The administration heralds the move as providing business with more money to invest in the business and the state economy.

“There’s a lot in here for the business community to like,” Bakk said of the governor’s proposal.

Dayton, who ran for office with a tax-the-rich campaign slogan, cites a tax incident study by the Minnesota Department of Revenue showing the Minnesota middle class paying about 12.3 percent of its income on state and local taxes while the wealthiest 2 percent paid 9.7 percent.

“That is not fair,” said Dayton.

The governor proposes crafting a fourth-tier income-tax bracket with an additional 2 percent on the wealthiest 2 percent of high-end earners. The fourth tier bracket would be at 9.85 percent.

It would apply only to married couples earning more than $250,000 in taxable income, single people earning more than $150,000.

The tax would capture an additional $1.1 billion over the upcoming two-year budget cycle.

The fourth-tier proposal would place the state’s upper tax rate in the top five nationally, according to an administration official.

“Let me repeat that: My proposal does not raise income taxes on 98 percent of Minnesota citizens,” Dayton said of his income tax proposal.

Indeed, if the $500 property-tax rebate is considered, taxes for many Minnesotans will go down, the governor argues.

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Additionally, Dayton is proposing a 94-cent-per-pack state tax increase on cigarettes that would bring in about $370 million over two years.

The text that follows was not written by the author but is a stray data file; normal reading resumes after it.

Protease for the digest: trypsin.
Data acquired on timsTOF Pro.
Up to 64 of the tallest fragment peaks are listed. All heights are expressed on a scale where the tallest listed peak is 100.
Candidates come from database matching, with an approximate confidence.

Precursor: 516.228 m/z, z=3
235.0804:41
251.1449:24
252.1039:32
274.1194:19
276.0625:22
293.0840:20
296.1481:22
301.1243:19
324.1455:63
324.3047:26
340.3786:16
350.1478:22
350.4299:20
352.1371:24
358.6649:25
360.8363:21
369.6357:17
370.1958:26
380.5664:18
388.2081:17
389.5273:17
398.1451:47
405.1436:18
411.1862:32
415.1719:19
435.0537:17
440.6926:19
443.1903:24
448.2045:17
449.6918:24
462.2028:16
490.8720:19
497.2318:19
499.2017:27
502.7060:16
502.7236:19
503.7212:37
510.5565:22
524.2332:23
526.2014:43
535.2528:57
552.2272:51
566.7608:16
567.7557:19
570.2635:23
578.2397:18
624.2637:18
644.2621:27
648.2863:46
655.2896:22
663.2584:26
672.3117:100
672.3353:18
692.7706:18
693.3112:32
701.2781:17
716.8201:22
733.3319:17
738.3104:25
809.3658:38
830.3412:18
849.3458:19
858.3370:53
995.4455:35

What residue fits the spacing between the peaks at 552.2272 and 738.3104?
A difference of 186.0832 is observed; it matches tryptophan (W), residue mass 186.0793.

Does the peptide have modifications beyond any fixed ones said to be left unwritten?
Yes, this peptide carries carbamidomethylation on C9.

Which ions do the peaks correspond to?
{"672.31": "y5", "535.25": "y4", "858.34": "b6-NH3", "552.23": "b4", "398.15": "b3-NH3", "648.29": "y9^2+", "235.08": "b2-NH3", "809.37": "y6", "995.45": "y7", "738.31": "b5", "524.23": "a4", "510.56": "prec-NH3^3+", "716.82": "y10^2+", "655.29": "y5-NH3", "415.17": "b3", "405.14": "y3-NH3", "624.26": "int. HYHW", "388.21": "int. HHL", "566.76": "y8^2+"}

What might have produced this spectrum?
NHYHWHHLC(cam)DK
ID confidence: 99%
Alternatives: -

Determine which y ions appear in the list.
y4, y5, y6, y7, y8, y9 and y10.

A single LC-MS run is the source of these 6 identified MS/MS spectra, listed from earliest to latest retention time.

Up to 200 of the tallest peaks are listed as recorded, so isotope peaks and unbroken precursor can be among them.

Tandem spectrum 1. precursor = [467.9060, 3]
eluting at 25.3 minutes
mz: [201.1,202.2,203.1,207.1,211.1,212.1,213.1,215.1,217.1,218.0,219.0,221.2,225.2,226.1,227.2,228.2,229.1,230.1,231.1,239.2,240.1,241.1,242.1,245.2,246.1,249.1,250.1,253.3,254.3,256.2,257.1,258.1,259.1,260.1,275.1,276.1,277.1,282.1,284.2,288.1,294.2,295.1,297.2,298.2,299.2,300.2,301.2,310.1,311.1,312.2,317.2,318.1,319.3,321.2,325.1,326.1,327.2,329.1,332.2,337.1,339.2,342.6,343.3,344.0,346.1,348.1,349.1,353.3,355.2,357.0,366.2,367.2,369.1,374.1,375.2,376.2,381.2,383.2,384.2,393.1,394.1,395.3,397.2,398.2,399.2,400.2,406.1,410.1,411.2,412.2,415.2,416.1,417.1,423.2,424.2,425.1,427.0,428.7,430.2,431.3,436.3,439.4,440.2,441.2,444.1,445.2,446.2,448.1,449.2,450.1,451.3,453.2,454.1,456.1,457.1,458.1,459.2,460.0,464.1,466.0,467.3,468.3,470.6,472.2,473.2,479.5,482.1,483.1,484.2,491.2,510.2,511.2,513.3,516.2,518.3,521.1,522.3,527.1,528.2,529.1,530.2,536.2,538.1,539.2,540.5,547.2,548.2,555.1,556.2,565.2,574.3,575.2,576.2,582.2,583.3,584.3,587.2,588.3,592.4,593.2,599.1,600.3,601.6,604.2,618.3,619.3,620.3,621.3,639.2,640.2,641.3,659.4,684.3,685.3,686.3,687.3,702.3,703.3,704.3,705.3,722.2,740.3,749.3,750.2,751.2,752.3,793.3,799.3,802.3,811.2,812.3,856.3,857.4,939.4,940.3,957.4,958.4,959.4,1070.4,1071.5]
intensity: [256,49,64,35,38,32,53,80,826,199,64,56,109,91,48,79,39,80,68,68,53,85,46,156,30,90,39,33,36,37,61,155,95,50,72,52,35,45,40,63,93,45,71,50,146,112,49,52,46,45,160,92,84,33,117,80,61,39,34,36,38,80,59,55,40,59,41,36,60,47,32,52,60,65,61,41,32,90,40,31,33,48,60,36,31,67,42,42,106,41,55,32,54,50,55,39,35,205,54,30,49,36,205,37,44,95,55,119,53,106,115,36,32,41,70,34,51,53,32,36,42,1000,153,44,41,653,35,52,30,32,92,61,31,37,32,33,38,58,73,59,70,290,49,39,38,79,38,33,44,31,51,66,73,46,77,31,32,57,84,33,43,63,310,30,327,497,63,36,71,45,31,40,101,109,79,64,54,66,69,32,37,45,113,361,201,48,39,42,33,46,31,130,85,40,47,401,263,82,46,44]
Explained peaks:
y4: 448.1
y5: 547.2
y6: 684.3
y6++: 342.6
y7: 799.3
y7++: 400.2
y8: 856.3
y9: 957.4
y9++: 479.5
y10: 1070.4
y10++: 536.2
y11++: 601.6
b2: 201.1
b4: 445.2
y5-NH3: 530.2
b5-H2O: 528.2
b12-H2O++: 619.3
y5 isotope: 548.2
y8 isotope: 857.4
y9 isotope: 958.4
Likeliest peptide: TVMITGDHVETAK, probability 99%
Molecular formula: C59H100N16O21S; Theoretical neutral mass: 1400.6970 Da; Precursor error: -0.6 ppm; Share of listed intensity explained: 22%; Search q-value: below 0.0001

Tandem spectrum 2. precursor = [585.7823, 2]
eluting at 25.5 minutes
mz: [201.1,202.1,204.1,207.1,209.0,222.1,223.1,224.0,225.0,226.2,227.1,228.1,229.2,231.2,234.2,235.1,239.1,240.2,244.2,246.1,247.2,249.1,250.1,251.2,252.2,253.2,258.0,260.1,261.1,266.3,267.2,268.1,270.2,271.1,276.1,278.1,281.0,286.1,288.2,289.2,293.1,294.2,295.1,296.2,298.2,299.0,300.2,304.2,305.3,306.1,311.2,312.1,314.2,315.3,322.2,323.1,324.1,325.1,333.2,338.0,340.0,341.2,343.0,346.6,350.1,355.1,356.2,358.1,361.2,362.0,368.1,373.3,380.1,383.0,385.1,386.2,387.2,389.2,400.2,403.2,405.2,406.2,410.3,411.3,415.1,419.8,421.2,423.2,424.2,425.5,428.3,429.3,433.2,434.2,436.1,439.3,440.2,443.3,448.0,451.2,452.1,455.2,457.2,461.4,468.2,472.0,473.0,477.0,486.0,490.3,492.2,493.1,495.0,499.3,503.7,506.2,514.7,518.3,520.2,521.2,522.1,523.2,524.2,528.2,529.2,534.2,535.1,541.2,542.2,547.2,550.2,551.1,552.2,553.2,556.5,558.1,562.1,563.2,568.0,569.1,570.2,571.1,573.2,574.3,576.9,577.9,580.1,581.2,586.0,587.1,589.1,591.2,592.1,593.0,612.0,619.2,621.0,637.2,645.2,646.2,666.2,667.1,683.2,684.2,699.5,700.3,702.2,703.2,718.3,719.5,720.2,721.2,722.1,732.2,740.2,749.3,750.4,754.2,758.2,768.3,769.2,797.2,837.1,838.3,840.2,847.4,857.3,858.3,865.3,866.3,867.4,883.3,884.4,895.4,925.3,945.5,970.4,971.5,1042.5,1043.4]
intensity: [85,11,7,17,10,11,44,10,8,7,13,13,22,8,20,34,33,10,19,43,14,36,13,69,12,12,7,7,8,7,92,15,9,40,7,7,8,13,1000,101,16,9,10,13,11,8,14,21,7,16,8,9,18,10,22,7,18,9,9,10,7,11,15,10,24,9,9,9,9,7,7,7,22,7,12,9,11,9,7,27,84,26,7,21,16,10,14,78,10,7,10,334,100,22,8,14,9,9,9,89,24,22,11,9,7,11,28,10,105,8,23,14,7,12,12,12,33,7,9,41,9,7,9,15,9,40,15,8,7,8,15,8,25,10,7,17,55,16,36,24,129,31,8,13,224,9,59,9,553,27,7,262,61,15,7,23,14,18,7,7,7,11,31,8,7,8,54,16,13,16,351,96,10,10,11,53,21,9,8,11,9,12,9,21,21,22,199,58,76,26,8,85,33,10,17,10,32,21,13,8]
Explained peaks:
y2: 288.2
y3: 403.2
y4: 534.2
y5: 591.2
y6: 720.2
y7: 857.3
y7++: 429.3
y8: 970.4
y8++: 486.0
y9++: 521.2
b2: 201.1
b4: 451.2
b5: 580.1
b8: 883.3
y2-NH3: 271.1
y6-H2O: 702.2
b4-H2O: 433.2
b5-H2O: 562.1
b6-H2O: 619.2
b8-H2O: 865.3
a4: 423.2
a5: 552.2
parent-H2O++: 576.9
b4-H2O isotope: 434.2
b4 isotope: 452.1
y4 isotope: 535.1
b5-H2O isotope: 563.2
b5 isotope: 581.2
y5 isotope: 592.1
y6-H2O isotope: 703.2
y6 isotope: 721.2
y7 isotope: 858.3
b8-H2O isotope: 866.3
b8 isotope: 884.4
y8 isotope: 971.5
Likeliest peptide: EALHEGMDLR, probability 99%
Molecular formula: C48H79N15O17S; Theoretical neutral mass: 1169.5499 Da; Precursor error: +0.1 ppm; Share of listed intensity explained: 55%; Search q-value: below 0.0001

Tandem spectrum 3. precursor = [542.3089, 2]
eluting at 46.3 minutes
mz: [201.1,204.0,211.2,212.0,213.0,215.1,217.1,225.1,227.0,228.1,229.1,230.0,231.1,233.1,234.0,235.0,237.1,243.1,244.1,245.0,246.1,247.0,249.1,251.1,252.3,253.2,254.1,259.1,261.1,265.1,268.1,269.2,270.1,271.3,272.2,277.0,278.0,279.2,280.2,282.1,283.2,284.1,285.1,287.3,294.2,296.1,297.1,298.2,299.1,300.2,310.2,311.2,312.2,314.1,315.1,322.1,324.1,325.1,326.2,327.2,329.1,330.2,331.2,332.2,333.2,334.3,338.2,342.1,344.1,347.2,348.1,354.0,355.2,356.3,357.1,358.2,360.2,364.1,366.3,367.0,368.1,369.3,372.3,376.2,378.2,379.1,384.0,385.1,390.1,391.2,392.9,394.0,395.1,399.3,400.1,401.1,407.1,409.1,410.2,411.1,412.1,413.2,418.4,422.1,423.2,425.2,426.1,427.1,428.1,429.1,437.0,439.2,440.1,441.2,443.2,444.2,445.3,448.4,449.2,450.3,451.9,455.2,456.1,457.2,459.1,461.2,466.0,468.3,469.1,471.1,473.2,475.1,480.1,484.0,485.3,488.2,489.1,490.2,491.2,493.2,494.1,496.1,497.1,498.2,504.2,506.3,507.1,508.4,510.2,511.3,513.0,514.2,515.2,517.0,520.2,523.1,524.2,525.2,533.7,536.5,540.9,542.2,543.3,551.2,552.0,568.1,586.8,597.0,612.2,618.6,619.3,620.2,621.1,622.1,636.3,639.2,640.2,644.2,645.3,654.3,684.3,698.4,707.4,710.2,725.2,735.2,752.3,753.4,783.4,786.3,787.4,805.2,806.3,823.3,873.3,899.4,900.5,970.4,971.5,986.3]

The revenue would be spent on health care.

“I must say I had to be talked into that this time,” Dayton said of increasing the tax on a pack of smokes.

Historically, he has not favored such an increase, he said.

All told, the income-tax increase on top earners, sales-tax expansion, cigarette-tax increase, and a minor change to the corporate income tax will bring in an additional $2.1 billion over the upcoming two-year spending cycle.

This is after $1.4 billion in property-tax rebates is paid for.

He realized his tax reform proposal will run into stiff opposition, Dayton explained.

“I expect that significant tax reform will be very difficult to achieve in this legislative session,” he said.

Powerful individuals and business interests oppose it.

Plus there’s the additional burden of needing to make good a $1 billion budget deficit.

The Minnesota State Bar Association immediately voiced its strong opposition to extending the sales tax to citizens and businesses needing legal services.